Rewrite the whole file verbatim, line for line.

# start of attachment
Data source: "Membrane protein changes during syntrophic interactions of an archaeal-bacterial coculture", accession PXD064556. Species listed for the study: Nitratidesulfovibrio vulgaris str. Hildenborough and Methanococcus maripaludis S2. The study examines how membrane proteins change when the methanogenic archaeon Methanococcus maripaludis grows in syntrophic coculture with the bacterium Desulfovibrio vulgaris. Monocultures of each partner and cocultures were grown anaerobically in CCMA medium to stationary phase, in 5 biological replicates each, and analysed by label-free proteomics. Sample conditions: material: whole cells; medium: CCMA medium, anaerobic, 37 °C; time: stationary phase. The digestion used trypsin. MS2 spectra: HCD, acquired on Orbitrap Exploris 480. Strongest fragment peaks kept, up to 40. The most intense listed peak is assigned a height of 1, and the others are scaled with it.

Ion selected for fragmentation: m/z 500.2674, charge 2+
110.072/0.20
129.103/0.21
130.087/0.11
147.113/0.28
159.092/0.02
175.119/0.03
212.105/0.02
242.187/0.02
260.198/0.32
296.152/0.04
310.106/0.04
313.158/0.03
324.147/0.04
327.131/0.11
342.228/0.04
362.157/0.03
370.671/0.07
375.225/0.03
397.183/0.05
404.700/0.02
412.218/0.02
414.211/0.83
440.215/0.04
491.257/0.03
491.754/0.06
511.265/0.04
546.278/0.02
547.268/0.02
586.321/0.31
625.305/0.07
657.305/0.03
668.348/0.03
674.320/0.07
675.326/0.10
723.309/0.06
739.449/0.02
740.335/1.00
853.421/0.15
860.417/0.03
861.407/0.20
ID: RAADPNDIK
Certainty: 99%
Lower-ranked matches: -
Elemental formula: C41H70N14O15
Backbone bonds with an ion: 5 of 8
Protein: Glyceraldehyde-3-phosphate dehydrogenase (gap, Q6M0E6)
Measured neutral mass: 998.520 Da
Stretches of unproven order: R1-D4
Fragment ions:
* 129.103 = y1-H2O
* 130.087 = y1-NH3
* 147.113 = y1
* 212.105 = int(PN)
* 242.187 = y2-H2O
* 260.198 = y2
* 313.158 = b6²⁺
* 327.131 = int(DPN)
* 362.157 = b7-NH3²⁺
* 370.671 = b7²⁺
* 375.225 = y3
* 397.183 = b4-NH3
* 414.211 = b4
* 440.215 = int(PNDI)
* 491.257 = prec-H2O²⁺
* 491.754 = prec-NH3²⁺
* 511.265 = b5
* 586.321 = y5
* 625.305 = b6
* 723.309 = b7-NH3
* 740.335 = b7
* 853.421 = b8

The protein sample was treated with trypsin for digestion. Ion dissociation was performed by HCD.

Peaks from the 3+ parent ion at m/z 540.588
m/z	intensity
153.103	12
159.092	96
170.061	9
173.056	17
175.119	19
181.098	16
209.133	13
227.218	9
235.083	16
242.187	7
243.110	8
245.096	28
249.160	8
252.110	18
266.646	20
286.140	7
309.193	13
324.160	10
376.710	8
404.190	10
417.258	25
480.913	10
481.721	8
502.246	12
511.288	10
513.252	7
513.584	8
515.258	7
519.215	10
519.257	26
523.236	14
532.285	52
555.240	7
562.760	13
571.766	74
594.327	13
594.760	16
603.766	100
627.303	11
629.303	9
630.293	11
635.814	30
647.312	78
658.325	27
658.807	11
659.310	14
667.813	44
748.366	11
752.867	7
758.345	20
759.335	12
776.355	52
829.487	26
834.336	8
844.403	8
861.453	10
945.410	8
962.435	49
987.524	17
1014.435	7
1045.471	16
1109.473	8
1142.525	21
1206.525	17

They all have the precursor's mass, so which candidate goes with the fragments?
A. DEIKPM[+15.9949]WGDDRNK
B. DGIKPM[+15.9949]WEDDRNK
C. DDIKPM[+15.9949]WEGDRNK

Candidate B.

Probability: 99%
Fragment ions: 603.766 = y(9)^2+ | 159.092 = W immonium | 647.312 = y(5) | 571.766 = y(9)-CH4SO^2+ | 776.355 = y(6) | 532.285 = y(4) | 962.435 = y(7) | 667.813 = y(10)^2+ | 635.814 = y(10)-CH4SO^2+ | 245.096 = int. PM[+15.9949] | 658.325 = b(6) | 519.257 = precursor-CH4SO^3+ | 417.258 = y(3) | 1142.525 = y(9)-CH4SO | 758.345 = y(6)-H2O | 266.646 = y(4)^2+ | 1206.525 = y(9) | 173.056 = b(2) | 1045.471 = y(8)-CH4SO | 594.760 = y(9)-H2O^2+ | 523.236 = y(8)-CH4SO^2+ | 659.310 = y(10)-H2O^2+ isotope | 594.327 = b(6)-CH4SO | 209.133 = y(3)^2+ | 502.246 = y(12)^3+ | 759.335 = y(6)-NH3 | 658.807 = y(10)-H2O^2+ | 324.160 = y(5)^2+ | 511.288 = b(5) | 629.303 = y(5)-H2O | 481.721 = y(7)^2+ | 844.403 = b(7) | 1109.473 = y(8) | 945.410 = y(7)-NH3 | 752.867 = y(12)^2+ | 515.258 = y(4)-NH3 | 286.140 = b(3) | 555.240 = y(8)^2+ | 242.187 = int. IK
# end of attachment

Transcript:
Data source: "Membrane protein changes during syntrophic interactions of an archaeal-bacterial coculture", accession PXD064556. Species listed for the study: Nitratidesulfovibrio vulgaris str. Hildenborough and Methanococcus maripaludis S2. The study examines how membrane proteins change when the methanogenic archaeon Methanococcus maripaludis grows in syntrophic coculture with the bacterium Desulfovibrio vulgaris. Monocultures of each partner and cocultures were grown anaerobically in CCMA medium to stationary phase, in 5 biological replicates each, and analysed by label-free proteomics. Sample conditions: material: whole cells; medium: CCMA medium, anaerobic, 37 °C; time: stationary phase. The digestion used trypsin. MS2 spectra: HCD, acquired on Orbitrap Exploris 480. Strongest fragment peaks kept, up to 40. The most intense listed peak is assigned a height of 1, and the others are scaled with it.

Ion selected for fragmentation: m/z 500.2674, charge 2+
110.072/0.20
129.103/0.21
130.087/0.11
147.113/0.28
159.092/0.02
175.119/0.03
212.105/0.02
242.187/0.02
260.198/0.32
296.152/0.04
310.106/0.04
313.158/0.03
324.147/0.04
327.131/0.11
342.228/0.04
362.157/0.03
370.671/0.07
375.225/0.03
397.183/0.05
404.700/0.02
412.218/0.02
414.211/0.83
440.215/0.04
491.257/0.03
491.754/0.06
511.265/0.04
546.278/0.02
547.268/0.02
586.321/0.31
625.305/0.07
657.305/0.03
668.348/0.03
674.320/0.07
675.326/0.10
723.309/0.06
739.449/0.02
740.335/1.00
853.421/0.15
860.417/0.03
861.407/0.20
ID: RAADPNDIK
Certainty: 99%
Lower-ranked matches: -
Elemental formula: C41H70N14O15
Backbone bonds with an ion: 5 of 8
Protein: Glyceraldehyde-3-phosphate dehydrogenase (gap, Q6M0E6)
Measured neutral mass: 998.520 Da
Stretches of unproven order: R1-D4
Fragment ions:
* 129.103 = y1-H2O
* 130.087 = y1-NH3
* 147.113 = y1
* 212.105 = int(PN)
* 242.187 = y2-H2O
* 260.198 = y2
* 313.158 = b6²⁺
* 327.131 = int(DPN)
* 362.157 = b7-NH3²⁺
* 370.671 = b7²⁺
* 375.225 = y3
* 397.183 = b4-NH3
* 414.211 = b4
* 440.215 = int(PNDI)
* 491.257 = prec-H2O²⁺
* 491.754 = prec-NH3²⁺
* 511.265 = b5
* 586.321 = y5
* 625.305 = b6
* 723.309 = b7-NH3
* 740.335 = b7
* 853.421 = b8

The protein sample was treated with trypsin for digestion. Ion dissociation was performed by HCD.

Peaks from the 3+ parent ion at m/z 540.588
m/z	intensity
153.103	12
159.092	96
170.061	9
173.056	17
175.119	19
181.098	16
209.133	13
227.218	9
235.083	16
242.187	7
243.110	8
245.096	28
249.160	8
252.110	18
266.646	20
286.140	7
309.193	13
324.160	10
376.710	8
404.190	10
417.258	25
480.913	10
481.721	8
502.246	12
511.288	10
513.252	7
513.584	8
515.258	7
519.215	10
519.257	26
523.236	14
532.285	52
555.240	7
562.760	13
571.766	74
594.327	13
594.760	16
603.766	100
627.303	11
629.303	9
630.293	11
635.814	30
647.312	78
658.325	27
658.807	11
659.310	14
667.813	44
748.366	11
752.867	7
758.345	20
759.335	12
776.355	52
829.487	26
834.336	8
844.403	8
861.453	10
945.410	8
962.435	49
987.524	17
1014.435	7
1045.471	16
1109.473	8
1142.525	21
1206.525	17

They all have the precursor's mass, so which candidate goes with the fragments?
A. DEIKPM[+15.9949]WGDDRNK
B. DGIKPM[+15.9949]WEDDRNK
C. DDIKPM[+15.9949]WEGDRNK

Candidate B.

Probability: 99%
Fragment ions: 603.766 = y(9)^2+ | 159.092 = W immonium | 647.312 = y(5) | 571.766 = y(9)-CH4SO^2+ | 776.355 = y(6) | 532.285 = y(4) | 962.435 = y(7) | 667.813 = y(10)^2+ | 635.814 = y(10)-CH4SO^2+ | 245.096 = int. PM[+15.9949] | 658.325 = b(6) | 519.257 = precursor-CH4SO^3+ | 417.258 = y(3) | 1142.525 = y(9)-CH4SO | 758.345 = y(6)-H2O | 266.646 = y(4)^2+ | 1206.525 = y(9) | 173.056 = b(2) | 1045.471 = y(8)-CH4SO | 594.760 = y(9)-H2O^2+ | 523.236 = y(8)-CH4SO^2+ | 659.310 = y(10)-H2O^2+ isotope | 594.327 = b(6)-CH4SO | 209.133 = y(3)^2+ | 502.246 = y(12)^3+ | 759.335 = y(6)-NH3 | 658.807 = y(10)-H2O^2+ | 324.160 = y(5)^2+ | 511.288 = b(5) | 629.303 = y(5)-H2O | 481.721 = y(7)^2+ | 844.403 = b(7) | 1109.473 = y(8) | 945.410 = y(7)-NH3 | 752.867 = y(12)^2+ | 515.258 = y(4)-NH3 | 286.140 = b(3) | 555.240 = y(8)^2+ | 242.187 = int. IK